However, if you took the route of doing a full-on bleaching job with the new material you'd end up with a uniform yellowish off-white which you could then colour up to match the existing older faded walnut: that might be as good a route as any, and probably the one I'd aim to attempt, after conducting an experiment or two on some scrap samples of course. Slainte.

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 Post subject: Re: Bleaching Walnut.
PostPosted: 12 Jan 2017, 21:08 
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Hello,

OK, I think I might have to get out the sander and take everything back to bare wood. Leaving the shellac in the panel edges probably won't show, they'll be in shadow, so the paler timber there shouldn't matter.

I'll gently stain the rest to try and get a match. Staining ABW seems contradictory to me, but I don't think I have a choice.

Mike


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 Post subject: Re: Bleaching Walnut.
PostPosted: 12 Jan 2017, 21:44 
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ABW stains very well, I've done it plenty of times to blend in sap. I'd rather use unsteamed ABW with noticeable sap but lively colouration to the heartwood, than use steamed ABW with less noticeable sap but flat, dreary heartwood. You can build up to the colour you want with multiple applications of dilute dye and ABW takes colour a treat.

Good luck!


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 Post subject: Re: Bleaching Walnut.
PostPosted: 12 Jan 2017, 21:59 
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Hello,

Dying the wood doesn't frighten me, as such, just that I made sure there wasn't any sap when I made it, so I wouldn't need to!

You are right about the steamed stuff being dull, though. The timber merchant that is most amenable to me seems to have that as a rule. However, I got a batch recently, the stuff I'm using for this repair and for another job and I was feeling a bit saucy and asked for Super Prime as they call it. I suppose I should have asked, but I just assumed it would be the steamed stuff, but with more of the sap graded out. (I used to be able to pick through the stacks there, but they don't allow it now and I have to let them pick for me to collect). Now if I'm not mistaken, I do believe it is kilned rather than steamed as it does seem clearer in colour and the very little sap it has, doesn't have any colour to it. It also has the purple tinge to it that doesn't appear with air dried or steamed ABW. It seems a much better buy, despite it being dearer.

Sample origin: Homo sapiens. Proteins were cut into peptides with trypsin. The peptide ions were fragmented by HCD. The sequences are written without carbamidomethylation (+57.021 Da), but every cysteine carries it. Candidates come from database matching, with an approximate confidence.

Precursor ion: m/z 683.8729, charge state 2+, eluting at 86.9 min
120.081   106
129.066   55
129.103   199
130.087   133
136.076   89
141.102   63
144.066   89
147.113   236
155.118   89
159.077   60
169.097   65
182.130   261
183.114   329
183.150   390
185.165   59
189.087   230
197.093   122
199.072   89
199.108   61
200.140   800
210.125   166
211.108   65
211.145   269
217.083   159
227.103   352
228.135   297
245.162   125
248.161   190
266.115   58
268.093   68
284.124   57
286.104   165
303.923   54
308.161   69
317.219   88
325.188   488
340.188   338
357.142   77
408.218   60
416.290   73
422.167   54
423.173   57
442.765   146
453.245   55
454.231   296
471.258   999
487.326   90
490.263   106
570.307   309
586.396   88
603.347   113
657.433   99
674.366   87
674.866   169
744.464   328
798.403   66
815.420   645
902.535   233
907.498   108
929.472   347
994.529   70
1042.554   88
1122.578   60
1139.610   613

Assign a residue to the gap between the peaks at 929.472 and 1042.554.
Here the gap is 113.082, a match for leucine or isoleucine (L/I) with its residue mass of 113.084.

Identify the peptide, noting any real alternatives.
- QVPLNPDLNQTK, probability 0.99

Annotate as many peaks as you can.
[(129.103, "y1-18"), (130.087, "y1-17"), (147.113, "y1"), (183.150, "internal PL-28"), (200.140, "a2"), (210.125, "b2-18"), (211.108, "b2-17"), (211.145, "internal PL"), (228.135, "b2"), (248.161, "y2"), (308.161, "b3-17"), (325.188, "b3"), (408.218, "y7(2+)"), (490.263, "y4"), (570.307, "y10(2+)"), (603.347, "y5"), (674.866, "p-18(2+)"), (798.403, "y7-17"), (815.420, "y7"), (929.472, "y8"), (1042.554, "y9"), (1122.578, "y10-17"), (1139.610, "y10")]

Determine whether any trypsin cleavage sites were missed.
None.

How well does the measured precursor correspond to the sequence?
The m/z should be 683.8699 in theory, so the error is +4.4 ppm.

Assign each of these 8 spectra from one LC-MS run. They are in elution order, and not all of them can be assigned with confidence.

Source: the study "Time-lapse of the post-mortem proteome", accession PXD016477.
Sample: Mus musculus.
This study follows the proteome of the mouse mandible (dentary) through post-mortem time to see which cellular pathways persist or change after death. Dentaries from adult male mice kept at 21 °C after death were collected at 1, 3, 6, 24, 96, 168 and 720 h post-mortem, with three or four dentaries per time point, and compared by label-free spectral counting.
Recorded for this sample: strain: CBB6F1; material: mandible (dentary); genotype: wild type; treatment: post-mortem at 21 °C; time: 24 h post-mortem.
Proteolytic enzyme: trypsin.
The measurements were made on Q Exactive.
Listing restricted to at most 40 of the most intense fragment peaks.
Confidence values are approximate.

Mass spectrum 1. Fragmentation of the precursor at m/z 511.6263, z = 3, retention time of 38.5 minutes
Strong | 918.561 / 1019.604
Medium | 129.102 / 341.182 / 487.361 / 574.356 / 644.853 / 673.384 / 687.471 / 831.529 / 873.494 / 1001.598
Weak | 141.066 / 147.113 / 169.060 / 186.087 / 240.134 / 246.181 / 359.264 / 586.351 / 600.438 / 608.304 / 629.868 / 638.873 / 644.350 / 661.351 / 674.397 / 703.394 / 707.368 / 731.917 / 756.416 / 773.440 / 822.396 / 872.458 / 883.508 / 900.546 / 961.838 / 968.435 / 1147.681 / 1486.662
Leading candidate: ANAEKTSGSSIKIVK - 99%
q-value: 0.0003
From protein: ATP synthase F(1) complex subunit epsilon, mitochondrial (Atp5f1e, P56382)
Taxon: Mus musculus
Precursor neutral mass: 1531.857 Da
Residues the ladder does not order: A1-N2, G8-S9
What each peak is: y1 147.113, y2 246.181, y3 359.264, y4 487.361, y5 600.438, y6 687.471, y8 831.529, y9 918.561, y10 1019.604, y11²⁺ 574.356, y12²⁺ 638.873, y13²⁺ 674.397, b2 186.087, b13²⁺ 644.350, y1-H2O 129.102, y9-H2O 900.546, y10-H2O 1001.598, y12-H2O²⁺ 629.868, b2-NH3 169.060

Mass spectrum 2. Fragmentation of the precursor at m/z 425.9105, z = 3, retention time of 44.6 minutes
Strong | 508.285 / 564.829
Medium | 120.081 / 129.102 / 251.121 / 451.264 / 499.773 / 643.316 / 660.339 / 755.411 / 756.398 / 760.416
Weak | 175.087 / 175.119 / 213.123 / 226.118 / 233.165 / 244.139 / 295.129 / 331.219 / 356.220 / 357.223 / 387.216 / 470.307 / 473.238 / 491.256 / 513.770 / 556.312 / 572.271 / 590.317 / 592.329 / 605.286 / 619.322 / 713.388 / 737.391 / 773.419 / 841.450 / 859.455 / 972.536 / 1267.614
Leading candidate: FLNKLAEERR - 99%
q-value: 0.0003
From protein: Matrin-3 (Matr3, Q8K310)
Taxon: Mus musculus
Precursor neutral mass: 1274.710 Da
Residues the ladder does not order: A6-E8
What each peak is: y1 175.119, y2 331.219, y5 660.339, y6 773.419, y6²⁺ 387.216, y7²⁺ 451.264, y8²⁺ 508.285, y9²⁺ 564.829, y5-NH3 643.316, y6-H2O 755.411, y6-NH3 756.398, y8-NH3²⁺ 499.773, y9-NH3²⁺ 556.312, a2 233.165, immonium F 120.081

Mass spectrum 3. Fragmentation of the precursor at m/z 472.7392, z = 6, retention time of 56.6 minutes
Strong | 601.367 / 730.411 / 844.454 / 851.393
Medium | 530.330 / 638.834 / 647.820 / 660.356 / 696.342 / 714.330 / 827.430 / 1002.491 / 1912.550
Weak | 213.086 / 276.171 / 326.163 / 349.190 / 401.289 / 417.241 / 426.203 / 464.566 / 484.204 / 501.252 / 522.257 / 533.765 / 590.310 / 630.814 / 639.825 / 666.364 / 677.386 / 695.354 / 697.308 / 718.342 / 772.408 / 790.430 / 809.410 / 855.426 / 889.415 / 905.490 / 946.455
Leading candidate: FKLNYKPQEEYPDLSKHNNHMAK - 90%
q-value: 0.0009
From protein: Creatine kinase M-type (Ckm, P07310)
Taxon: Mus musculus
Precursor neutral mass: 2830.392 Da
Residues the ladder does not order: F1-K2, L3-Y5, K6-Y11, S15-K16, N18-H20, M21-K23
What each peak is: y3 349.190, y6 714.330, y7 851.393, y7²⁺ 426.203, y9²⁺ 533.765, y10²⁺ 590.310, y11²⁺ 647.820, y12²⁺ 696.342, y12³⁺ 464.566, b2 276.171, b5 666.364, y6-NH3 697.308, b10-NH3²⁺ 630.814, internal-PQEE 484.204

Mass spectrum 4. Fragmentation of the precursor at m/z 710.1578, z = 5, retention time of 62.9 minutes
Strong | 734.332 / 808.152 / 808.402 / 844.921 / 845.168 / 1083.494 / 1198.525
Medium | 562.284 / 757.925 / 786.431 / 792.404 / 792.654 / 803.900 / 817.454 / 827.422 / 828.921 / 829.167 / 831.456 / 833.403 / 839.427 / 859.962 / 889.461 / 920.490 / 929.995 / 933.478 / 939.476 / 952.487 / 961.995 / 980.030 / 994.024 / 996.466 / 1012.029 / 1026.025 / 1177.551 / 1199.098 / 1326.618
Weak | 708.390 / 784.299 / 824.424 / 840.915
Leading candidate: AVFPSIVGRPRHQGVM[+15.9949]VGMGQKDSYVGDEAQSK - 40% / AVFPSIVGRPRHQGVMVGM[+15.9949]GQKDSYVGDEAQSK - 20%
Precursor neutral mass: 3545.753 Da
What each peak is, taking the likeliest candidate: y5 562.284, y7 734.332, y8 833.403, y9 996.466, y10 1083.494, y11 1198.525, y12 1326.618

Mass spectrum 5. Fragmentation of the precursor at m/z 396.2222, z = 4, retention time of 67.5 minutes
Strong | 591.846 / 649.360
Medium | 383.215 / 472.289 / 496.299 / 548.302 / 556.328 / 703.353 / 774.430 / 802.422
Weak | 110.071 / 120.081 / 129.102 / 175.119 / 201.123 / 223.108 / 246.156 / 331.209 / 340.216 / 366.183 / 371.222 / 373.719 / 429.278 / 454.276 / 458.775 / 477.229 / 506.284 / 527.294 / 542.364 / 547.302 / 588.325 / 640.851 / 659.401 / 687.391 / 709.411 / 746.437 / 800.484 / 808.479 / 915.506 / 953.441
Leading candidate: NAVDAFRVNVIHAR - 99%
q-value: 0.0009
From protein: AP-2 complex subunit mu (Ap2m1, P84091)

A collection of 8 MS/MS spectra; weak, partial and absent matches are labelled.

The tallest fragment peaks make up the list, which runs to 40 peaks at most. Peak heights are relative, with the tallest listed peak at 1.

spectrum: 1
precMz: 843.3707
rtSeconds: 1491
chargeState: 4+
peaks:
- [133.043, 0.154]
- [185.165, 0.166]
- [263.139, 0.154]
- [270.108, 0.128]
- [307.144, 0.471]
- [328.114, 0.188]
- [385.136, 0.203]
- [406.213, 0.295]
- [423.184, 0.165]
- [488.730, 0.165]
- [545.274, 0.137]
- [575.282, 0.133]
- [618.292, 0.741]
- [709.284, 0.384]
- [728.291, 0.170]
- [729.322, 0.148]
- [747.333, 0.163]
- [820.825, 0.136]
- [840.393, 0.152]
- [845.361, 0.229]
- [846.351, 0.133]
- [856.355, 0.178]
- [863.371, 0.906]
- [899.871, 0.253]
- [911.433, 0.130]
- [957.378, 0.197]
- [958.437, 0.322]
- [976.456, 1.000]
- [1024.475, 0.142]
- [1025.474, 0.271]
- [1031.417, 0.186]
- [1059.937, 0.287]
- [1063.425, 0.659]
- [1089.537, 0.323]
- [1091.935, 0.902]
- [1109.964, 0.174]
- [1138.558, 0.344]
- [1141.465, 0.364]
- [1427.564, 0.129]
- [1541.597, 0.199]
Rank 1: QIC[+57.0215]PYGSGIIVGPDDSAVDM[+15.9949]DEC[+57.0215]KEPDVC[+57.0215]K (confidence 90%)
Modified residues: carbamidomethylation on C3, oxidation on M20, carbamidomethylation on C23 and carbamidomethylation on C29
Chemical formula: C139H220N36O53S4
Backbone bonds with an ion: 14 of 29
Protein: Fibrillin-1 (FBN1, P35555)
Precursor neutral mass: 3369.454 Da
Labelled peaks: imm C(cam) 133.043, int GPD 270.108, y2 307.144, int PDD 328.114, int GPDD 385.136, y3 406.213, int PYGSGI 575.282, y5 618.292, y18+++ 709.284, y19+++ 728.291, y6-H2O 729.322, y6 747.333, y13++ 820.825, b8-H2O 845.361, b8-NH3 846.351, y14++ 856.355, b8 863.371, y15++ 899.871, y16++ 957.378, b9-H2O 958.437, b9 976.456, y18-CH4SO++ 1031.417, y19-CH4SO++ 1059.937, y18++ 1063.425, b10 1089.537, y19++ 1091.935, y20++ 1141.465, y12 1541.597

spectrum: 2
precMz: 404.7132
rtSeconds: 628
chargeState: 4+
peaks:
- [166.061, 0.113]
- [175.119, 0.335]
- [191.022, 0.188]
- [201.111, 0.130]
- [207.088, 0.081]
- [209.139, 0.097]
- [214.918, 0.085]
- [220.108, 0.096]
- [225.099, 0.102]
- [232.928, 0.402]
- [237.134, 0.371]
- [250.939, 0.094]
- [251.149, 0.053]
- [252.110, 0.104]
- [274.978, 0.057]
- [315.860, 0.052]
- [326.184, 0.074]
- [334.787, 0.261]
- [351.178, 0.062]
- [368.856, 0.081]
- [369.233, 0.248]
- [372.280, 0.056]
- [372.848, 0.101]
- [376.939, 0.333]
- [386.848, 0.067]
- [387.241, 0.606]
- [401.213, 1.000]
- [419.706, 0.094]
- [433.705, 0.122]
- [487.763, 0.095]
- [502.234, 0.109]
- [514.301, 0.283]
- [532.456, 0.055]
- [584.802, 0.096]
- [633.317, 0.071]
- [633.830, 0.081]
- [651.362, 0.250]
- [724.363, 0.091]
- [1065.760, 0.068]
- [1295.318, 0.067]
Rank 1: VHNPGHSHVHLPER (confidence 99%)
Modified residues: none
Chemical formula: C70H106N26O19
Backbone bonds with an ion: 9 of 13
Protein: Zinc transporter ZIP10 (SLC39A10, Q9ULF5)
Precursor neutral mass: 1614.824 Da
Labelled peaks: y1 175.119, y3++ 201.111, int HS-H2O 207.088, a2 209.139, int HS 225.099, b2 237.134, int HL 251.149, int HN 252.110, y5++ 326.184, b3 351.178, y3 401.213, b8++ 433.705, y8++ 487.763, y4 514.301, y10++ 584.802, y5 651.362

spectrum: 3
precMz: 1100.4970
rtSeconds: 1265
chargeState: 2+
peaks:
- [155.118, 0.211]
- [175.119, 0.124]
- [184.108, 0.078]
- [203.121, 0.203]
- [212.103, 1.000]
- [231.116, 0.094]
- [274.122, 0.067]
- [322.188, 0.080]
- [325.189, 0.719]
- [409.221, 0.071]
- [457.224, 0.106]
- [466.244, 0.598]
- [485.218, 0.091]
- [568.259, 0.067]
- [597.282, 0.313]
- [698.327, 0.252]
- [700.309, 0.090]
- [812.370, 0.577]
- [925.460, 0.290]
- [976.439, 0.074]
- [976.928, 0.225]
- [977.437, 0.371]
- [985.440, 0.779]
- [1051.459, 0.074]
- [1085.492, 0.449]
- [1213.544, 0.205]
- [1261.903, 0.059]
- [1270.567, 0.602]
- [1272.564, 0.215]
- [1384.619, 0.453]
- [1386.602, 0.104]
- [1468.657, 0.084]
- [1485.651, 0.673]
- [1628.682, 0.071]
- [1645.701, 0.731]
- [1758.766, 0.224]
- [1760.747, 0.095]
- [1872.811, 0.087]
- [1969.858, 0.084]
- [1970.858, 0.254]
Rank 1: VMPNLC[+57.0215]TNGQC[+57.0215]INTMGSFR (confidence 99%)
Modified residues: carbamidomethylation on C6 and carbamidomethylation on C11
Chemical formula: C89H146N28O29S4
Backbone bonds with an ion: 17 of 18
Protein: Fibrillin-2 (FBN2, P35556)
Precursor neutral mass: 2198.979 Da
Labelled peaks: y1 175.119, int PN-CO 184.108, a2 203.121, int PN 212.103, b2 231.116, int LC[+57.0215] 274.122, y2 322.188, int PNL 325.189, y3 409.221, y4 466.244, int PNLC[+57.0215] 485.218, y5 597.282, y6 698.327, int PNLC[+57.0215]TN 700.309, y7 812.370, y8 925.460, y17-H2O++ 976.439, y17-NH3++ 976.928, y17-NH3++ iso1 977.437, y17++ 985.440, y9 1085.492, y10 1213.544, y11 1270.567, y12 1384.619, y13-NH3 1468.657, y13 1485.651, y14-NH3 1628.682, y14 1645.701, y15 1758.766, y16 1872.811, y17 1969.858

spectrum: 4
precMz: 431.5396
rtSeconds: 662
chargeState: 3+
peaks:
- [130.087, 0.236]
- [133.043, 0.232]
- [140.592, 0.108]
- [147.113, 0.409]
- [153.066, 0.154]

Mike. I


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 Post subject: Re: Bleaching Walnut.
PostPosted: 13 Jan 2017, 10:16 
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Just read this month's Furniture & Cabinetmaker, there's an amazing piece that uses bleached Walnut, it's like bone or ivory.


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 Post subject: Re: Bleaching Walnut.
PostPosted: 13 Jan 2017, 14:05 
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custard wrote:
Just read this month's Furniture & Cabinetmaker, there's an amazing piece that uses bleached Walnut, it's like bone or ivory.


Hello,

Interesting, I'll look out for that.

I suppose if you had a lot of very sappy walnut, it could be a good way of harmonising everything.

I was thinking of making a sideboard from American ash and bleaching that, as I really don't like the way it yellows over time. I don't suppose I'll do it now I'm not a full time maker.

Mike.